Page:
MC: Spiritually. It's interesting because these are all just words and music is something that happens on a very instinctive level. And though I don't necessarily work within those contexts, I do feel that it does come from a spiritual place and is very connected with that for me. If music doesn't reach me emotionally, then I'm totally not interested in it. And there are techno wizards on their instruments who just don't get to me at all. As a friend of mine recently said after a concert, "It was brilliantly forgettable. There was nothing in it that curled around my heart and stayed there." And I thought that was a very beautiful way to put it.

LP: Cecil Taylor said that "Music has to do with a lot of areas which are magical rather than logical; the great artists rather than just getting involved with discipline, get to understand love and allow the love to take shape." How much of your music is from logic and how much from this other place that Cecil Taylor describes?

MC: You do music as a whole person, with your intellect and your heart. Everything. And I also totally relate to what Cecil says about love. And I agree with him about magic. For me, performing is like a ceremonial ritual, almost akin to a kind of Shamanism.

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Thursday, March 12, 2009

Are you pressured to wear your happy face?

For Scripps Howard News Service, Dr. Barton Goldsmith writes in his column that it’s OK to feel bad, Relationship: "Sometimes it's OK to not be OK". Goldsmith, a marriage and family therapist in Westlake Village, California suggests,
"Sometimes there are good reasons to feel bad: a breakup, financial or professional losses, and physical or emotional illness, to name a few. Loss hurts, and if you force yourself to put on a happy face, you may actually be taking energy away from your healing process.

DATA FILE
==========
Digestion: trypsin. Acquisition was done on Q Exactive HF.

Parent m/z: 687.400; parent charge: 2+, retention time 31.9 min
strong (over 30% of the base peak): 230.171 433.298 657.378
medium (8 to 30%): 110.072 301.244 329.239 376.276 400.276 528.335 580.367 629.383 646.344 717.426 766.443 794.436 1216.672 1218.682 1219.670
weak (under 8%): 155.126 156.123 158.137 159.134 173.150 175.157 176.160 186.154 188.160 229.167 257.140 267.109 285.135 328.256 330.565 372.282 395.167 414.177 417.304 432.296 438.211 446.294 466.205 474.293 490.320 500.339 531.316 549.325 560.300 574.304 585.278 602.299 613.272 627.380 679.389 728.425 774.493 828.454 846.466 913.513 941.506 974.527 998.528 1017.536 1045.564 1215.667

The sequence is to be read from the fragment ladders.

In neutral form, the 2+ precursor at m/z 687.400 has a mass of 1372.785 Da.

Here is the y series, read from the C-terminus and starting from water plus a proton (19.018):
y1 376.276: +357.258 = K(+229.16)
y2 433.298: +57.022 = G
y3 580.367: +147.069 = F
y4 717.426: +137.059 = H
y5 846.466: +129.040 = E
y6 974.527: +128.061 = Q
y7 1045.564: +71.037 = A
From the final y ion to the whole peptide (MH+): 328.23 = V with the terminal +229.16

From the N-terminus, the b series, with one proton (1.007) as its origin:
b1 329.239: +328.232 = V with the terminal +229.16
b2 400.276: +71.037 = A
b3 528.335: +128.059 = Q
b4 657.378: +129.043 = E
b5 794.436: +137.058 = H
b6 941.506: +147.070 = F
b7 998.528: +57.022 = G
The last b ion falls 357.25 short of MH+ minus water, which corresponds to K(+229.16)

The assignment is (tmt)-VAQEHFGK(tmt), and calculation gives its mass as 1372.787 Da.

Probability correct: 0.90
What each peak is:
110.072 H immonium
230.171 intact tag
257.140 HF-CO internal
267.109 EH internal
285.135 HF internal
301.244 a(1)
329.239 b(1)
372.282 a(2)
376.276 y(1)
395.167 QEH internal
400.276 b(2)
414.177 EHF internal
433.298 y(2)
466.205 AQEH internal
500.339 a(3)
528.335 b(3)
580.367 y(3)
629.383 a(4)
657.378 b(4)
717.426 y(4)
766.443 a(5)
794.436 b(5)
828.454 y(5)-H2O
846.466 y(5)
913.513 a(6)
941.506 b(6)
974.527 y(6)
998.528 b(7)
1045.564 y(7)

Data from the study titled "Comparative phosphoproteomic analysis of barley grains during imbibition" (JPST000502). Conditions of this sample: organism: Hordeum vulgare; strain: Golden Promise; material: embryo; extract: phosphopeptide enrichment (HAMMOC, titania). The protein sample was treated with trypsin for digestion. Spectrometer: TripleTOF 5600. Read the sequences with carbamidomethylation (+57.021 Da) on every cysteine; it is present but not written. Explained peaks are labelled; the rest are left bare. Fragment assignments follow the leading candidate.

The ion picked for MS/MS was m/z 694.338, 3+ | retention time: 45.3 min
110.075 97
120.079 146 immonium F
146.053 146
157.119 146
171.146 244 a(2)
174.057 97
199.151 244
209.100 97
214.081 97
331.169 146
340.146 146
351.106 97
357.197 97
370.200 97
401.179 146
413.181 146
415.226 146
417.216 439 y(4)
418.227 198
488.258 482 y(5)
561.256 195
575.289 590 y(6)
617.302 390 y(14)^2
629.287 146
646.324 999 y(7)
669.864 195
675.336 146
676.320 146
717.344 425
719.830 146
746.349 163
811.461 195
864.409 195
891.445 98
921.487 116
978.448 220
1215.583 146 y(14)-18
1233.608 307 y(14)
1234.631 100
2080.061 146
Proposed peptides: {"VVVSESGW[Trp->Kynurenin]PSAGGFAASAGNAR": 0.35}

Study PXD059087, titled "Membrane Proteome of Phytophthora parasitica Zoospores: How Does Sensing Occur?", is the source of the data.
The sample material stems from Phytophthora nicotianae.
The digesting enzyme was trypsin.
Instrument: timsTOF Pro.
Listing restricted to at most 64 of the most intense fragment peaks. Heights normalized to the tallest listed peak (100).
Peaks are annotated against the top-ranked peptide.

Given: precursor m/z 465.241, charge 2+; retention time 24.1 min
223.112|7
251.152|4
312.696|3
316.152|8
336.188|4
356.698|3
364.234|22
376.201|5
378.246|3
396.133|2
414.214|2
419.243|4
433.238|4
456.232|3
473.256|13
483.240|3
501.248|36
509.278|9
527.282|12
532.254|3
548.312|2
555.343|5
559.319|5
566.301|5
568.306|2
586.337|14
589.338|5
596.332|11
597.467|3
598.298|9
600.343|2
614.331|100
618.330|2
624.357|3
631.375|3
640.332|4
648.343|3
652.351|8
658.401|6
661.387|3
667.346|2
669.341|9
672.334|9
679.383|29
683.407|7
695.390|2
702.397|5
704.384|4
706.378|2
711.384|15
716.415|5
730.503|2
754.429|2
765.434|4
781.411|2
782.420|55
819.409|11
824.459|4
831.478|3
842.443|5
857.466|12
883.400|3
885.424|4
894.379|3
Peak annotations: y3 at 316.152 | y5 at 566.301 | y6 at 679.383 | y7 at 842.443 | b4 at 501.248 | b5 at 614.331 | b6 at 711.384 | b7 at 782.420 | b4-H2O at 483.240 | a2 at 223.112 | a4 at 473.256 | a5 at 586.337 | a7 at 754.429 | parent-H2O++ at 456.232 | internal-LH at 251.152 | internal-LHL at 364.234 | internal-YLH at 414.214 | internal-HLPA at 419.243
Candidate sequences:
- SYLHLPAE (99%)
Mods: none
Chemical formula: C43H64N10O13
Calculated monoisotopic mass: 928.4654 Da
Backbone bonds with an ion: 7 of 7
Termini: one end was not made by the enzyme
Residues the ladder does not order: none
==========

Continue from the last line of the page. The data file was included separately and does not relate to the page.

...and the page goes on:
If you don't let your negative feelings out appropriately, they will emerge somehow and it may not be in a manner you'd prefer. When you can no longer hide your pain by keeping yourself busy or by being a party animal, you have to face it so you can heal. And most of the time that process is usually somewhat arduous.

There are great thinkers like Thomas Moore, author of Care of the Soul, who tell us how to grow from our pain and loneliness. I like the concept, but when you're so distressed, growing as a person isn't No. 1 on your to-do list. Most people going through an emotionally difficult time are using all their energy just to function.

When you're in pain, it can be an effort to go to the store, and being happy about it is way out of the realm of possibility. But so what? It's perfectly normal to feel down when your life takes you there."
Dr. Goldsmith says this down period should be only between two weeks and a month.

Tuesday, March 03, 2009

Blog recommends The Soul's Religion by Moore

On the blog Faith Exploration, Rob writes about Thomas Moore’s The Soul’s Religion in his post today, ”Getting Over Ourselves”. He provides eight short bullets from Moore's book to "get the juices flowing", it seems, of those involved in a church-based group at the First Church of Lombard in Lombard, Illinois. Rob recommends this book and all of Moore’s writings to his readers. I like Moore’s observation, "... you can certainly be intelligent and inspired simultaneously."